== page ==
Why Don’t More People Realize How Common Ad Injection Is?

Why Don’t More People Realize How Common Ad Injection Is?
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  • Tirtza Giles
  • March 3, 2020
  • 1 min read

For a phenomenon as widespread and costly as ad injection, it’s remarkable that more eCommerce companies haven’t yet realized the massive scale of the problem – or the urgency of confronting it. Injected ads appear during 15% to 25% of online shopping sessions, and they have a significant impact on eCommerce KPIs. Yet many of those affected by them – including both retailers and consumers – don’t understand what injected ads are, how they work, and how they affect business results.

That’s especially remarkable because Google publicized the threat of injected ads nearly five years ago, providing visual examples and detailed statistics. Since then, the threat has become more serious, as eCommerce has continued to grow rapidly.

So, why aren’t people more aware of ad injection today? It’s largely because injected ads fit into a series of blind spots for retailers, shoppers, and other businesses that shape the eCommerce ecosystem. To understand why, we need to understand how injected ads work, how bad actors disguise them, and how consumers relate to them.

Ad injection is a customer-side problem

The most obvious reason eCommerce companies aren’t more aware of ad injections is that they target the consumer’s browser. They do not involve putting a bug on an eCommerce website or otherwise compromising the content of the website. In fact, they don’t directly impact any of the server-side technology that a retailer would have access to.

Instead, ad injections are bundled into many browser extensions, program updates, apps, and other free software commonly downloaded by consumers. Once installed, these injections run on the user’s computer, smartphone, or other digital device – bypassing eCommerce companies and delivering illegitimate ads directly to their customers.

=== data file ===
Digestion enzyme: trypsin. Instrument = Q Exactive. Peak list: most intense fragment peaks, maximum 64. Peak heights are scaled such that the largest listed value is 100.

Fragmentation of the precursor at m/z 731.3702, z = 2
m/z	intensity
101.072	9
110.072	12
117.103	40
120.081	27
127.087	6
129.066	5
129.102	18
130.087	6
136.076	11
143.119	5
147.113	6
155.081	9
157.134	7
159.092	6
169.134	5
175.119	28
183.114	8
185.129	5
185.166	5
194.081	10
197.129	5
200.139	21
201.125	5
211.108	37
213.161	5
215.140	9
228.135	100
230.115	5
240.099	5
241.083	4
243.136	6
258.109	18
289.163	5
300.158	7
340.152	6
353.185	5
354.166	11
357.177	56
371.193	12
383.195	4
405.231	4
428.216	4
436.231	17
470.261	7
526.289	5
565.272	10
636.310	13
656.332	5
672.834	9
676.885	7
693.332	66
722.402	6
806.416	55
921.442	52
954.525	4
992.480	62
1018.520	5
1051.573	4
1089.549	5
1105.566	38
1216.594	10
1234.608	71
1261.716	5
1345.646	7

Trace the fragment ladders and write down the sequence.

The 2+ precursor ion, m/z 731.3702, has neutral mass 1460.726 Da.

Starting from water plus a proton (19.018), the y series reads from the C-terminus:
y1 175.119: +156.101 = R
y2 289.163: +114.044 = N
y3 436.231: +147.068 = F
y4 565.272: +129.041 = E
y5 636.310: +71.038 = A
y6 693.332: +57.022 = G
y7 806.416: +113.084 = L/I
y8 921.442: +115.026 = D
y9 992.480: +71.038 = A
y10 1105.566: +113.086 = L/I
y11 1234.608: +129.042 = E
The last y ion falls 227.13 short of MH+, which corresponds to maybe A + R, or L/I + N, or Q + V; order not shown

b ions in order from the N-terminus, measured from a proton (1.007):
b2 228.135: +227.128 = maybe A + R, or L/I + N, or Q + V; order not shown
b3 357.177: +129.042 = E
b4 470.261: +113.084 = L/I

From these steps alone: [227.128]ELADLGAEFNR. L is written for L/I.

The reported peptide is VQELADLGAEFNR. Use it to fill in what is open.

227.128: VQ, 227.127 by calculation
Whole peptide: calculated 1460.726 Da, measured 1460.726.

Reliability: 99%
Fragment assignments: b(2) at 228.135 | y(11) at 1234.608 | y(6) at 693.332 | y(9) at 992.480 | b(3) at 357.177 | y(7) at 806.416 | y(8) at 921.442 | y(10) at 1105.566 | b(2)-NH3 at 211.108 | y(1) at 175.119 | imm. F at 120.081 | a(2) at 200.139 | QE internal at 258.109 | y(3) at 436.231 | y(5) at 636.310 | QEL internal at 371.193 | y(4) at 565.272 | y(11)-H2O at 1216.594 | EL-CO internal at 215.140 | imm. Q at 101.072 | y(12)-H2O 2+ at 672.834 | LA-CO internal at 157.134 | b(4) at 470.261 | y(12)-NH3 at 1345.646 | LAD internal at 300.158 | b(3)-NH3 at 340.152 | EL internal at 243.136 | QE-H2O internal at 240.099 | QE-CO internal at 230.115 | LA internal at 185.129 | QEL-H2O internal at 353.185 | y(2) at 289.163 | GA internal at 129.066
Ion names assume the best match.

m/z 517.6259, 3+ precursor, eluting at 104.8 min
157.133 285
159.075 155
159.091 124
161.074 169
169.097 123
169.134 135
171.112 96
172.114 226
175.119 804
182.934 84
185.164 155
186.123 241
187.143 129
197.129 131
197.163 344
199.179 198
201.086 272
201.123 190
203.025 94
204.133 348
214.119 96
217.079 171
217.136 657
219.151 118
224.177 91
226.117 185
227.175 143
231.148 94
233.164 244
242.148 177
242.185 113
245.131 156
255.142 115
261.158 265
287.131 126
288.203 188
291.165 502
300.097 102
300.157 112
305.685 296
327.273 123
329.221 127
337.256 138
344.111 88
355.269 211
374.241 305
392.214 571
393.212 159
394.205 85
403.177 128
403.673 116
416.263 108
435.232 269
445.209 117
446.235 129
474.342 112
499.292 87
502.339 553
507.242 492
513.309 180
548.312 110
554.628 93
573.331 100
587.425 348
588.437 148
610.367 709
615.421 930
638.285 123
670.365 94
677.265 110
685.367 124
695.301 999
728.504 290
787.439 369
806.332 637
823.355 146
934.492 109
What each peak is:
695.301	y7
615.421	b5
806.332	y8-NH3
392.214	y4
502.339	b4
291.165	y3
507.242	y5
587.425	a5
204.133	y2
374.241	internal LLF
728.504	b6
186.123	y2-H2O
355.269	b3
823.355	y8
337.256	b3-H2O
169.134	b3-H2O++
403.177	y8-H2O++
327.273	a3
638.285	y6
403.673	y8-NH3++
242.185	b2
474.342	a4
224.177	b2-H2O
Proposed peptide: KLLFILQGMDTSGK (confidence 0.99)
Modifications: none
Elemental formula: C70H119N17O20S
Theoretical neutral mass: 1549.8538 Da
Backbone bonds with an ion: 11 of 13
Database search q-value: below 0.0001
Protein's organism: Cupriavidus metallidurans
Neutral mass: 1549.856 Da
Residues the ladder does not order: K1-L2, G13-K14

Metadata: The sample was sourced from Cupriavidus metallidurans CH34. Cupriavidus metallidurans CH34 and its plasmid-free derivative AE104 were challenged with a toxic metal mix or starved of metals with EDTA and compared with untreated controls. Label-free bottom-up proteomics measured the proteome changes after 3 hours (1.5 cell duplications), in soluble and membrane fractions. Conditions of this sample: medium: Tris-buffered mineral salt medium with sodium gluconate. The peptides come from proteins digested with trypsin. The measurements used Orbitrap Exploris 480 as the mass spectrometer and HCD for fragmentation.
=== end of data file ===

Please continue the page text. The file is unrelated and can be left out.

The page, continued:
As a result, when a shopper visiting a retailer’s eCommerce website views an injected ad, that ad neither comes from the retailer nor is displayed to the retailer.

In contrast to retailers, shoppers view injected ads extremely frequently. But shoppers don’t usually realize that a given ad is being displayed as a result of ad injections running on their own digital device. That’s often the case both because consumers are largely unaware that the problem of ad injection exists in general and because many injected ads are designed so as not to look like injected ads.

Many injected ads are disguised

The injected ads that plague eCommerce websites have one main purpose: to get a shopper to click and get redirected to another website, in order to enable unscrupulous affiliate marketers to make money at the expense of retailers. And if tricking shoppers enables those bad actors to make more money, that’s exactly what they will do.

In many cases, injected ads are designed to resemble legitimate ads, so as to entice a user to click in the hopes of getting the product they want at a lower price. In other cases, an injected ad will look like a legitimate alert, such as an error message or a recommendation from the user’s operating system. Still other injected ads are invisible until they are clicked, such as an in-text redirect that discreetly changes which URL a given link will lead a user to.